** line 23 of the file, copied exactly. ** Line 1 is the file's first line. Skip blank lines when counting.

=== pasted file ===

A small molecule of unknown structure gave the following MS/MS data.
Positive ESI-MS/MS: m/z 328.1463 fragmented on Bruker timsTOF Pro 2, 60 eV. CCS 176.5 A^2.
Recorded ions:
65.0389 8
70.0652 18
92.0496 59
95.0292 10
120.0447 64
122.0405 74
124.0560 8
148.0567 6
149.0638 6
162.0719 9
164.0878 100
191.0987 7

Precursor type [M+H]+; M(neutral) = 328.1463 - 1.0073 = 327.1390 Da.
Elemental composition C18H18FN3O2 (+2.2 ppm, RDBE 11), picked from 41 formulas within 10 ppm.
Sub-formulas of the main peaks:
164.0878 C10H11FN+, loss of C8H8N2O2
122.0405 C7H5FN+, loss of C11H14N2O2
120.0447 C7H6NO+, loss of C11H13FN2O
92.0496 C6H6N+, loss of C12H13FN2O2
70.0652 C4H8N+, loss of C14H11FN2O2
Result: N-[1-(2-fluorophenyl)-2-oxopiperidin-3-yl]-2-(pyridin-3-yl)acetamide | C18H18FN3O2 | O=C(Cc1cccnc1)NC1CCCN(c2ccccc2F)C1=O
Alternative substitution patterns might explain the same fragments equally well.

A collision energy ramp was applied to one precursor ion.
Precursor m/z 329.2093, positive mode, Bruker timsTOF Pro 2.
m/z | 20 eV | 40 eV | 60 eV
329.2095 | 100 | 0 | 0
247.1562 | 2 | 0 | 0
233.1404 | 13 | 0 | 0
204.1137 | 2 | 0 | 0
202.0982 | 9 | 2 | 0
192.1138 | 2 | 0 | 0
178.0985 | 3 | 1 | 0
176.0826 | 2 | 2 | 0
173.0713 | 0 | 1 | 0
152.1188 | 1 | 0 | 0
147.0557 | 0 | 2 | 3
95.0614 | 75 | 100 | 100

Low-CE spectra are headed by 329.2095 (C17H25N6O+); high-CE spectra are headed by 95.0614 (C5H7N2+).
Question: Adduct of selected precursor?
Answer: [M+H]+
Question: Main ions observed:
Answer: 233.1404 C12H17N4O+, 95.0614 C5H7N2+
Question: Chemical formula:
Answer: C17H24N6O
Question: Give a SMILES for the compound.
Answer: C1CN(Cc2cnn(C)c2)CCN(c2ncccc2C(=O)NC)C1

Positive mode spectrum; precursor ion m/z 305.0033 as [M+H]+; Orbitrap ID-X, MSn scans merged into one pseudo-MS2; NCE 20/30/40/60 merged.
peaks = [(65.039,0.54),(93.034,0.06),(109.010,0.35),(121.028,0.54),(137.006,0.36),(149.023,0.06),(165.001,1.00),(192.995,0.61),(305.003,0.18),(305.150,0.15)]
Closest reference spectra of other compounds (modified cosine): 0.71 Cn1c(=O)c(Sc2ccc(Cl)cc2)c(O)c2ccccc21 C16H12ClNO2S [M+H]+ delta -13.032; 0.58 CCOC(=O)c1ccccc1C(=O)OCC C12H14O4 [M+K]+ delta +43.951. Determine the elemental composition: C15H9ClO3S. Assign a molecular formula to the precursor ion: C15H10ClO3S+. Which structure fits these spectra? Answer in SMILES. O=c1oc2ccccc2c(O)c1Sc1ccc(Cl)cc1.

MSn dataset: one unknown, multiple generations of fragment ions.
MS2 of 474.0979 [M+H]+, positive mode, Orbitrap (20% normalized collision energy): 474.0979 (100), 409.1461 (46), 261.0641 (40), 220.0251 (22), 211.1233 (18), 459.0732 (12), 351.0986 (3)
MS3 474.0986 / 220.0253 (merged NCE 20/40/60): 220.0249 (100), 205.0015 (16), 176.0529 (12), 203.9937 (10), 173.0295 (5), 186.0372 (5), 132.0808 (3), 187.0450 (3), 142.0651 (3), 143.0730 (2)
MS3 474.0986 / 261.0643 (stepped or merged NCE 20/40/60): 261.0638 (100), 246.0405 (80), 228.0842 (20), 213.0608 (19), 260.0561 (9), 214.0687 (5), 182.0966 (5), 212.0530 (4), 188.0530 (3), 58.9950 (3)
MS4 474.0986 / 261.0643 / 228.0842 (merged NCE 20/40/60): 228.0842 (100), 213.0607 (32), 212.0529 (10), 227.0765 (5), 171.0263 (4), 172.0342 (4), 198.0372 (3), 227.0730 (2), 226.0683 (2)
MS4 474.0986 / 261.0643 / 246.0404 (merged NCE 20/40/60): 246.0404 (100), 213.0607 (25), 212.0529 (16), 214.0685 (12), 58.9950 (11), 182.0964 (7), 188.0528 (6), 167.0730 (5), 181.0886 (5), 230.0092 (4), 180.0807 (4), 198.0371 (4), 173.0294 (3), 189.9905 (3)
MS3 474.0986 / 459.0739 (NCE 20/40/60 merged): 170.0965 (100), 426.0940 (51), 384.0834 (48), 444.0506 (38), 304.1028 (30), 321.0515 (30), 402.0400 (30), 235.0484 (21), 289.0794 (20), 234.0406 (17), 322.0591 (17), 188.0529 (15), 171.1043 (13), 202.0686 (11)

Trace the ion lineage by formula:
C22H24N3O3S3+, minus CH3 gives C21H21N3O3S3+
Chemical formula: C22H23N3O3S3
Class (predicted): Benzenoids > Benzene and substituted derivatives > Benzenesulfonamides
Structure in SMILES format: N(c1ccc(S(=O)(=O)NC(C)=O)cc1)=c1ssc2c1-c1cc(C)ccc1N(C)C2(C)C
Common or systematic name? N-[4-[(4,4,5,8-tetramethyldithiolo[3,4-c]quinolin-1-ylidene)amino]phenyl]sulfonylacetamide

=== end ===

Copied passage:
70.0652 C4H8N+, loss of C14H11FN2O2